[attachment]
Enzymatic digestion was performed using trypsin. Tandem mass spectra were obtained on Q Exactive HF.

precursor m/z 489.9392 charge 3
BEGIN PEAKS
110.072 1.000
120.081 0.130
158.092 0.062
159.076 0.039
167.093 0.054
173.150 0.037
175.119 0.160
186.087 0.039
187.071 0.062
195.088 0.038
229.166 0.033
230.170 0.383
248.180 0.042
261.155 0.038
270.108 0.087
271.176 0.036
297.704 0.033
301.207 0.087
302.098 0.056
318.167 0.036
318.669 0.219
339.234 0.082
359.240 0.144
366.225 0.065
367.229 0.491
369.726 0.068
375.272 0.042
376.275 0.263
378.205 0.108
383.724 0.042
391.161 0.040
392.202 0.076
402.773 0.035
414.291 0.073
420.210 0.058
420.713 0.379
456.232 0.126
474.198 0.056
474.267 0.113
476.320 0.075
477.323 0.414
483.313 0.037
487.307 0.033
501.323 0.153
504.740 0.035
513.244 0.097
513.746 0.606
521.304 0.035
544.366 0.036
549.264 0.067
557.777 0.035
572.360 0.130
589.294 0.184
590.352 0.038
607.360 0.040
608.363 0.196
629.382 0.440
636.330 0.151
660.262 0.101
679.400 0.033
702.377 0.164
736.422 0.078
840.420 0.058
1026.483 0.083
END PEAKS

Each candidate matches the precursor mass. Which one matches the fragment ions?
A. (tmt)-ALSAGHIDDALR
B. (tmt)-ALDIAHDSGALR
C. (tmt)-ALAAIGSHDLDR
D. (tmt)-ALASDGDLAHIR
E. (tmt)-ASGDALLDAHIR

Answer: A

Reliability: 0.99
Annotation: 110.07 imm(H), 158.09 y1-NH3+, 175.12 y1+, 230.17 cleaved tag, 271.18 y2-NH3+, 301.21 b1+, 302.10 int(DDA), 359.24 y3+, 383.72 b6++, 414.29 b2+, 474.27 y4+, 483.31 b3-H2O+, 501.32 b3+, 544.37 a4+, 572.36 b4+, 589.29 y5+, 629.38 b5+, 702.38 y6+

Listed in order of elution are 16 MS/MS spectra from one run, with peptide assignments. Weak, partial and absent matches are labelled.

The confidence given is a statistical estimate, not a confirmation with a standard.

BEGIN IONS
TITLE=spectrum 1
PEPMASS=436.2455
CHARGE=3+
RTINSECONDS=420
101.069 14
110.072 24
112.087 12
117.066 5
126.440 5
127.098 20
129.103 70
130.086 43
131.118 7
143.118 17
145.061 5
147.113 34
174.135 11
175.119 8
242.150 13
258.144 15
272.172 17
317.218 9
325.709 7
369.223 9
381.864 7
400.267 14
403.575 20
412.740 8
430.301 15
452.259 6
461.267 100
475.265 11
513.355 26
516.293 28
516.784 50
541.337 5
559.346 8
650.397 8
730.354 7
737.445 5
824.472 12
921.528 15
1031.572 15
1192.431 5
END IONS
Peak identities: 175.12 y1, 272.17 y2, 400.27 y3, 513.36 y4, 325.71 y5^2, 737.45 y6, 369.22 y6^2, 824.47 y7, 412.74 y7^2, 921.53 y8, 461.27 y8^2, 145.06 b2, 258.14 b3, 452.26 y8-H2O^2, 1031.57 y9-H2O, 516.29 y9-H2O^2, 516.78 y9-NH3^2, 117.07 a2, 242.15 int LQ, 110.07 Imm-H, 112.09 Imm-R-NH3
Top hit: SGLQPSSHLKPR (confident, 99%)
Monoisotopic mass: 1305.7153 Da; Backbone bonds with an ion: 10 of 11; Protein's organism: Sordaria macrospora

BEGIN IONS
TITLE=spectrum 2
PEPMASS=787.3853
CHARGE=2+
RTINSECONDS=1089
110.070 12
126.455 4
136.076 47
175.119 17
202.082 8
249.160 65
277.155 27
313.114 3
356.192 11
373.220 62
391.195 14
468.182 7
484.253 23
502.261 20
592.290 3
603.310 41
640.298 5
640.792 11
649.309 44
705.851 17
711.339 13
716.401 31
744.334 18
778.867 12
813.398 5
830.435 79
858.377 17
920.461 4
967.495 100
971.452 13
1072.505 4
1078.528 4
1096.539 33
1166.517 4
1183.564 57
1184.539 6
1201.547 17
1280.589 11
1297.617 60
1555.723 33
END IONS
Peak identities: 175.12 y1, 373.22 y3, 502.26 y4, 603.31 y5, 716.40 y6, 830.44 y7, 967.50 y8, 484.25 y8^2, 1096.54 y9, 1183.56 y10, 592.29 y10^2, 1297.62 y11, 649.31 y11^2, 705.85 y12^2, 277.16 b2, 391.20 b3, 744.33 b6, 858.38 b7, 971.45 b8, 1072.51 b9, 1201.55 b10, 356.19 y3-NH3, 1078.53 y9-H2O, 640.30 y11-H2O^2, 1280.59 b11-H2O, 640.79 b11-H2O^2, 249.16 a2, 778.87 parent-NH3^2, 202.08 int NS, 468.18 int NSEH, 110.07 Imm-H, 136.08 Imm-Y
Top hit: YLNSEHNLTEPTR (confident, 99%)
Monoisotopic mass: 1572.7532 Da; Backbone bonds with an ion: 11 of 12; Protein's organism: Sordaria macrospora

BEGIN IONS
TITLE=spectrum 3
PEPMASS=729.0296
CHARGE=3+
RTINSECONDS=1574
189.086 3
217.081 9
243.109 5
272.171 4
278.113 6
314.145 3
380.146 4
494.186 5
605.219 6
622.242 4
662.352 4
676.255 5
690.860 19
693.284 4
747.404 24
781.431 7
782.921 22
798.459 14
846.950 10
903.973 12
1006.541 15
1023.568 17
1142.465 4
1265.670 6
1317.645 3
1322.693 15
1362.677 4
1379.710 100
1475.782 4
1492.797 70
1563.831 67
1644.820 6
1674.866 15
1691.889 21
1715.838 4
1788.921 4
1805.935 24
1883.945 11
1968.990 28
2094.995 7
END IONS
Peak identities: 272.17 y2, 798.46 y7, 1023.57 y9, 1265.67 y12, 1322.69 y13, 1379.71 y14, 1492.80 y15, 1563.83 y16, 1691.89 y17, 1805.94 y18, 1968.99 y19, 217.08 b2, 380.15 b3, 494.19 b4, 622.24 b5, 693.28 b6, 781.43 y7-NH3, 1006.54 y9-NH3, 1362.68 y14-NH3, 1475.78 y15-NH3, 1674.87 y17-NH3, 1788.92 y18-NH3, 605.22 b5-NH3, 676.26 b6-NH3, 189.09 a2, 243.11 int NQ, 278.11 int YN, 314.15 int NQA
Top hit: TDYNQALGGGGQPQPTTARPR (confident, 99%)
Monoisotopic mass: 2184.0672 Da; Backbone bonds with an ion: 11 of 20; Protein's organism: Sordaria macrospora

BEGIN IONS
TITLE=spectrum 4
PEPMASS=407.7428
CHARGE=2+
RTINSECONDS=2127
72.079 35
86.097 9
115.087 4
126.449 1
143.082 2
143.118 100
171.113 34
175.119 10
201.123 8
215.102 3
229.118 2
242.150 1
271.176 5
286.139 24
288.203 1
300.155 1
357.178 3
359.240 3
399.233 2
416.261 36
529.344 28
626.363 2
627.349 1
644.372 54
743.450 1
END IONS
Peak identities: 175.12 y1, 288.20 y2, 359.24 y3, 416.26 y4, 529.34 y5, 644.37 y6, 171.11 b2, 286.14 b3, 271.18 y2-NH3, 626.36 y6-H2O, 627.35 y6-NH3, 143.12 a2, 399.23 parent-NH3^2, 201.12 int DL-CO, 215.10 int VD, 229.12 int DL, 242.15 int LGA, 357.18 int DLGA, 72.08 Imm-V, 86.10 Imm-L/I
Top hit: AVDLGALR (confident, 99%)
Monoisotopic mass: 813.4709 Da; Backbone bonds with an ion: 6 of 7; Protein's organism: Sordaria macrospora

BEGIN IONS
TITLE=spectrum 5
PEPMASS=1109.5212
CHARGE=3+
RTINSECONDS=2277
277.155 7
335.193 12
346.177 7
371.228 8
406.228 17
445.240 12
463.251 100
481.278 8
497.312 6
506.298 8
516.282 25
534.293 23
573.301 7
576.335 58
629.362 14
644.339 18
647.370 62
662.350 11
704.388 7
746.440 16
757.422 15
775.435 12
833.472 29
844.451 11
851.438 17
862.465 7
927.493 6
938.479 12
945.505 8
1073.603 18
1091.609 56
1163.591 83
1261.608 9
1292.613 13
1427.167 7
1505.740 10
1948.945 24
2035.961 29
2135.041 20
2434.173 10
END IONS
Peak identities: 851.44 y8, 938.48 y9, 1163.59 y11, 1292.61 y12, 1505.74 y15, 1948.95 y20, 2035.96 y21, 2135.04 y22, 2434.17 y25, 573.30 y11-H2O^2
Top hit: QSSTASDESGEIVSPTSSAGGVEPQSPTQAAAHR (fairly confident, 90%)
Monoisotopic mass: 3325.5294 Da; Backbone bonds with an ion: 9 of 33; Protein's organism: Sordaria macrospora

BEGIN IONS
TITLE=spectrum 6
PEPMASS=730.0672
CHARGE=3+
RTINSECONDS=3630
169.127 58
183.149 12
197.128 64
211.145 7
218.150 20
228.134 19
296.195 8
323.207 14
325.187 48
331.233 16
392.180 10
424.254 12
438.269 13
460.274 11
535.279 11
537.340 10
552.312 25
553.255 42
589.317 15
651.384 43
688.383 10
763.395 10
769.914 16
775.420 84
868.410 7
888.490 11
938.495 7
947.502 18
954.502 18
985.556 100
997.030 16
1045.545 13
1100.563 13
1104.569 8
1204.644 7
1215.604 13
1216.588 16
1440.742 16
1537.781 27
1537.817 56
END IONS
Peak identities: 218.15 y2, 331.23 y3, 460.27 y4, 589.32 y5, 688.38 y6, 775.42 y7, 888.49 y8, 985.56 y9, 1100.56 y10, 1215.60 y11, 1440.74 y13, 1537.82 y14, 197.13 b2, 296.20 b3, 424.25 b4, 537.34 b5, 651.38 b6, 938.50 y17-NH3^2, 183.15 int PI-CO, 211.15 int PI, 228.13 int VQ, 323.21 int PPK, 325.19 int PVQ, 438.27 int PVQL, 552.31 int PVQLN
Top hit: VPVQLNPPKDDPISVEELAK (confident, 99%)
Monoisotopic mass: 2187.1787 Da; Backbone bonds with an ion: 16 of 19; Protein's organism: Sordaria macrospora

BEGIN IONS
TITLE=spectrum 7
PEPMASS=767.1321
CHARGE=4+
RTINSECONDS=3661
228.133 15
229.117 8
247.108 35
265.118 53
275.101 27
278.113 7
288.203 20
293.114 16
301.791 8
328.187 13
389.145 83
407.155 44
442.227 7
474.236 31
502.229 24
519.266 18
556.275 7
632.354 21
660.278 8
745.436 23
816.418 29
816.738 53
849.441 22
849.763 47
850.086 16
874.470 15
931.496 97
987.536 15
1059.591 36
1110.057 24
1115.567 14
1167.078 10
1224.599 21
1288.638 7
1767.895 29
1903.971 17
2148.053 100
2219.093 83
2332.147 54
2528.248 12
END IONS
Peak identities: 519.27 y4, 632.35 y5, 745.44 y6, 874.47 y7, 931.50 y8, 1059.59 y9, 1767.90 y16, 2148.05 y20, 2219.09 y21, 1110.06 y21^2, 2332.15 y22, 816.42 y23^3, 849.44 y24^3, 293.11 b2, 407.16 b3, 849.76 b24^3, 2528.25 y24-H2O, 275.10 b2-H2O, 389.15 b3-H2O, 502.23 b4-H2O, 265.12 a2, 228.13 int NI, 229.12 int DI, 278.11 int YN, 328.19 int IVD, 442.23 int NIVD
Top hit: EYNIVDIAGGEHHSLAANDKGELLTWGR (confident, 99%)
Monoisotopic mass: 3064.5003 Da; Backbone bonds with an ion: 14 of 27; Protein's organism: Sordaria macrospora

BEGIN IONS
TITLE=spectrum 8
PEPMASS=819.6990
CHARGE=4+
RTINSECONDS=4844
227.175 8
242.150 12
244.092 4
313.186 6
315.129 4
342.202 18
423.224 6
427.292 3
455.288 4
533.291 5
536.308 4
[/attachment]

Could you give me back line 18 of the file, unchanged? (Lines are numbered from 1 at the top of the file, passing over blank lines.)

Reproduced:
270.108 0.087